While most of us were indulging in Easter eggs and hot cross buns, Australian Scott Doolan was scaling Everest on his hands. Last week, the absolutely jacked athlete became the first paraplegic to climb the 65km to Everest base-camp with minimal assistance.
The rugged terrain, high altitude, and sheer volume of the trek usually takes around 12 days by foot. Doolan did it in 10. On his hands...
Doolan lost the use of his legs when he was just 19 in a motorcycle accident, and immediately turned to fitness as a way to deal with the mental health battles that followed. “I found fitness and that got me through hard times,” says Doolan, explaining why he is such a huge advocate of fitness for positive mental health.
Doolan has been an incredible athlete long before his everest adventure, dedicating his life to fitness and promoting discussion around mental health. “I want to motivate people to take the first step out of their comfort zone,” says Doolan. When you hear Doolan speak on his passions, it becomes immediate clear that his strength of character is just as large as his physical conditioning. His inspirational achievements, and work with children in overcoming adversity, have also seen him become the worthy face of many performance brands including Apexgen apparel and BeforeYouSpeak Coffee.
The idea for this Everest trek came about from close mate, Apexgen founder, and fellow athletic weapon Matt Laycock, who called him up for a coffee, putting Doolan on the spot with the suggestion. “He stitched me up,” laughed Doolan. However Laycock was a key player in the mission, training with Doolan and using proceeds from his business to fund the trip.
Following that fateful coffee, Doolan spent 10 months preparing for the trek up Everest, climbing local mountains, training in altitude chambers, and doing anything he could to replicate the expected conditions in the Himalayas.
Doolan describes his training as “kind of CrossFit to be honest”, with a lot of focus on functional movements that would provide the physical and mental endurance for the trek. Battle rope workouts formed a large part of their preparation according to Doolan, with more specific hikes in the Blue Mountains starting about 14 weeks out from the trip.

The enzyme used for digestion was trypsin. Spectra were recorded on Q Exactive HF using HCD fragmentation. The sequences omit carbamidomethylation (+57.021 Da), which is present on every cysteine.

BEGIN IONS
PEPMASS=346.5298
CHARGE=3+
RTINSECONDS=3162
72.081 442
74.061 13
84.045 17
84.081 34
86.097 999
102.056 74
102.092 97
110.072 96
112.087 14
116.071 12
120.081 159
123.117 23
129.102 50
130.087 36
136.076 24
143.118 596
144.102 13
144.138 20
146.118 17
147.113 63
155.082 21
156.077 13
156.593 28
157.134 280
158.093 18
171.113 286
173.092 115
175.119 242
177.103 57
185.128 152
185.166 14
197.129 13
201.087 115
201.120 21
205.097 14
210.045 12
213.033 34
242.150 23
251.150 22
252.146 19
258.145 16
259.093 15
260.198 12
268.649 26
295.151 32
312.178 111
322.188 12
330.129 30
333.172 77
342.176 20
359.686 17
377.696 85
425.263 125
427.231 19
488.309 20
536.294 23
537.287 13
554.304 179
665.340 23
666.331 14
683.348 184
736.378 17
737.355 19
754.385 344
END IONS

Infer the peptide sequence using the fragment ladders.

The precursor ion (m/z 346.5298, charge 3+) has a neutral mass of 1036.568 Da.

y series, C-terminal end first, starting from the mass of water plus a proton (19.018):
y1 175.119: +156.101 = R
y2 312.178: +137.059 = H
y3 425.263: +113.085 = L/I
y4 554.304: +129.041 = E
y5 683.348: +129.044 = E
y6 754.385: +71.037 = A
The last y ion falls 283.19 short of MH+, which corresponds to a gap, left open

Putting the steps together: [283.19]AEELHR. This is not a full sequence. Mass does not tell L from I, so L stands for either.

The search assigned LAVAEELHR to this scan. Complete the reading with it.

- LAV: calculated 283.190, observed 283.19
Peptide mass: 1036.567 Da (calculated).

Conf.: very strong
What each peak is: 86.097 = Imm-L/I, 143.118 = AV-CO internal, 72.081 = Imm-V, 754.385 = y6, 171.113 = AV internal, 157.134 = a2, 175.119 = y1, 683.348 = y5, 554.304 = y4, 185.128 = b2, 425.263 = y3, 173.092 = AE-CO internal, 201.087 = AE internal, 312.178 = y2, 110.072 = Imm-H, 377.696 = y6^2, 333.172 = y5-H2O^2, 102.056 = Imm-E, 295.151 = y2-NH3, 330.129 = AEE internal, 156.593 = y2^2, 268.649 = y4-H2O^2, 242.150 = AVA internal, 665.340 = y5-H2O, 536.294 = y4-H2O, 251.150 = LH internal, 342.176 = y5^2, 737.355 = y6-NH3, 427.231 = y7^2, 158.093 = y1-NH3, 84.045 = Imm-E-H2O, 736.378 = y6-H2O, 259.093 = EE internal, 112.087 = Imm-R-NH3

However it seems as though nothing could have fully prepared Doolan for the eventual trek. “I didn’t expect it to be that bad.”
The challenges came thick and fast when Doolan and Laycock hit Nepal. With his face down near the dirt and rocks, he was inhaling dust constantly from the outset. Rough sections of terrain meant that Doolan's chair was essentially useless, meaning he had to 'wheelbarrow' for the most part. The conditions left Doolan with the flu on the second day, which developed into a chest infection by day four.
“I was coughing up blood and green junk,” explained Doolan, still in good spirits recalling the hardship.
By day six, the team had reached an altitude of 4000m, bringing on severe migraines. Still not enough to derail their mission, the disasters continued, with Doolan’s chair giving way and breaking on day seven. Scott had to continue, chairless, over boulders and glaciers for the remaining two days.
In the 10 days, Doolan went through 6 pairs of heavy-duty work-wear gloves, scaled 18,192ft of the worlds toughest terrain, and absolutely smashed any doubts that he's one of the country's top athletes.
Doolan doesn’t have long to rest following this latest triumph, with his sights firmly set on some serious goals in the next two years. Before competing for Paralympic gold in the pool at Tokyo 2020, Doolan wants to summit Africa’s highest peak, Mount Kilimanjaro. Heck, if any man is up for the task, it seems that man is Doolan.
“Your mind is your only limit. If you believe you can do something, you can. When you go through this physically, it becomes clear,” says Doolan.